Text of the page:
New Releases For April 17th, 2012


Oh Ransomed Son
Ascend The Hill

Come&Live!
Worship
Buy: Amazon MP3


Celestial Progression EP
Becoming The Archetype

Solid State Records
Metal/Remixes
Buy: Amazon MP3


Love Come To Life
Big Daddy Weave

Fervent Records
Contemporary
Buy now:Amazon


Swell
Deluge

Integrity Records
Worship
Buy: Amazon MP3


Home EP
Mike Mains & The Branches
Platinum Pop
Indie Rock
Buy: Amazon MP3


I Choose Jesus
Moriah Peters

Reunion Records
Pop
Buy: Amazon


Rebel Transmission
NEWWORLDSON

Platinum Pop
Rock
Buy:Amazon


The End Is Where We Begin
Thousand Foot Krutch

Independent
Rock
Buy: Amazon


Live at Roepaen
Wovenhand

Glitterhouse Records
Goth Folk
Buy: Amazon MP3

Purple Door Festival Announces Line-Up

Purple Door Festival, which takes place in Lewisberry, Pennsylvania at the beginning of August, has announced the first round of bands that will be making up their line-up. For the most part, these names will change a bit, and there are plenty more to come, but for now here is what the festival has lined up for you guys:

Main Stage
Family Force 5
Thousand Foot Krutch
August Burns Red
Project 86
Lecrae
The Classic Crime
House of Heroes
Children 18:3
I Am Terrified
Ivoryline

HM Magazine Stage
Demon Hunter
Showbread
Mychildren Mybride
Texas In July
Ace Augustine
War of Ages

Gallery Stage
Bradley Hathaway
Paper Route
Seabird
John Mark McMillan
Deas Vail
B. Reith
Esterlyn
Oceans in Love

The Forum
Derek Webb
Thi’sl
Bradley Hathaway
Andrew Schwab (vocalist for Project 86)
Family Force 5 acoustic

Voices of The Underground2 Finale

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Voices Of The Underground is a series that seeks to explore one question from many different angles. Every week, we will ask one question of many of your favorite music artists. We will post their responses below, and what you will find is that there is never truly one answer to every question, but instead a whole world of ideas that come from simple matters of taste, to deep held beliefs. Our hope is that through this series you are able to see past the promo pictures and the stage persona, and get to know the hearts of believers who are creating music every day.

Need to catch up?
Read Pt.1-What do you love about music?
Read Pt.2- What was your first musical experience?
Read Pt.3-What is your favorite/ultimate song?
Read Pt.4-What is the best live show you have ever seen?
Read Pt.5-If you hadn’t gotten into music, what would see yourself doing as a job?
Read Pt.6-Who is Jesus Christ to you?
Read Pt.7-What is Christian music?
Read Pt.8- The facets of the Christian music?
Read Pt.9-Can art/music not have a message behind it?
Read Pt.10-How do you keep yourself accountable in your out on the road?
Read Pt.11-What are your opinions on the modern music industry?
Read Pt.12-Is it easier or harder to be a musician today in contrast to maybe 10 years ago?
Read Pt.13-What is the one thing that people don’t understand about YOUR music?
Read Pt.14-What responsibility (if any) does an artist/performer have to it’s listener?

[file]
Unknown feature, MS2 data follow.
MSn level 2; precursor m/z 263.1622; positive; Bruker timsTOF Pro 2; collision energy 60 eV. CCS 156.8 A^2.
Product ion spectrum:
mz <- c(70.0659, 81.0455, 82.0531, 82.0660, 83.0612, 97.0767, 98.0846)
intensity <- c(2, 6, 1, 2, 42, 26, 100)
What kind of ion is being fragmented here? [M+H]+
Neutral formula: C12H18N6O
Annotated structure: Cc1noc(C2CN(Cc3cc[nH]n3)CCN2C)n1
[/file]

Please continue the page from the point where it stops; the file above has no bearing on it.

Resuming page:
For the fan reading this right now or listening to your music and wanting to start a band/career of their own, what is some advice you could give them that you didn’t know starting out?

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I’m going to address the girls: (Keep in mind that these are lessons I’ve learned the hard way….I wish I could have been wiser when I was young!)
Discipline yourself to write songs and learn your instruments and train your voice. I’ll gently suggest that you try to include your family as much as possible. You need accountability. Be modest in your heart and in your dress. Give your music to God now, before pride becomes an issue. (That was one of my big ones- I thought I was so awesome. Man, I was dumb.) Pray for open doors, but don’t just sit and wait for something good to fall in your lap. Again, discipline yourself in your art so you’ll be ready if you get the chance to share your music with the world!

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I would say for starters that there is more to life than being in a band. Not to be a downer, because I love doing this so, so much, but I think a lot of young bands have the tendency to elevate the idea of being in a band, an how “cool” that is, above a lot of things like friendships and relationships and maybe the other things God has called us to do. I’m not discouraging anyone from starting a band, but if you’re starting a band and your bass player really wants to go to college or get married or whatever, he’s not a jerk and you should still talk to him and be his friend. I’ve seen a lot of friends in bands, as well as myself, thinking being in a band is then end-all-be-all to my entire life, but there is so much more to God’s creation and kingdom than playing rock and roll.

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My advice is to not read reviews. Whether they are good or bad, finding out what a stranger thinks of what you’re making is always a negative experience. Even if it is on a sub-conscious level, you end up seeking approval instead of being open.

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Be less concerned with what is cool or trendy and more aware of creating music that you feel is genuine and well written.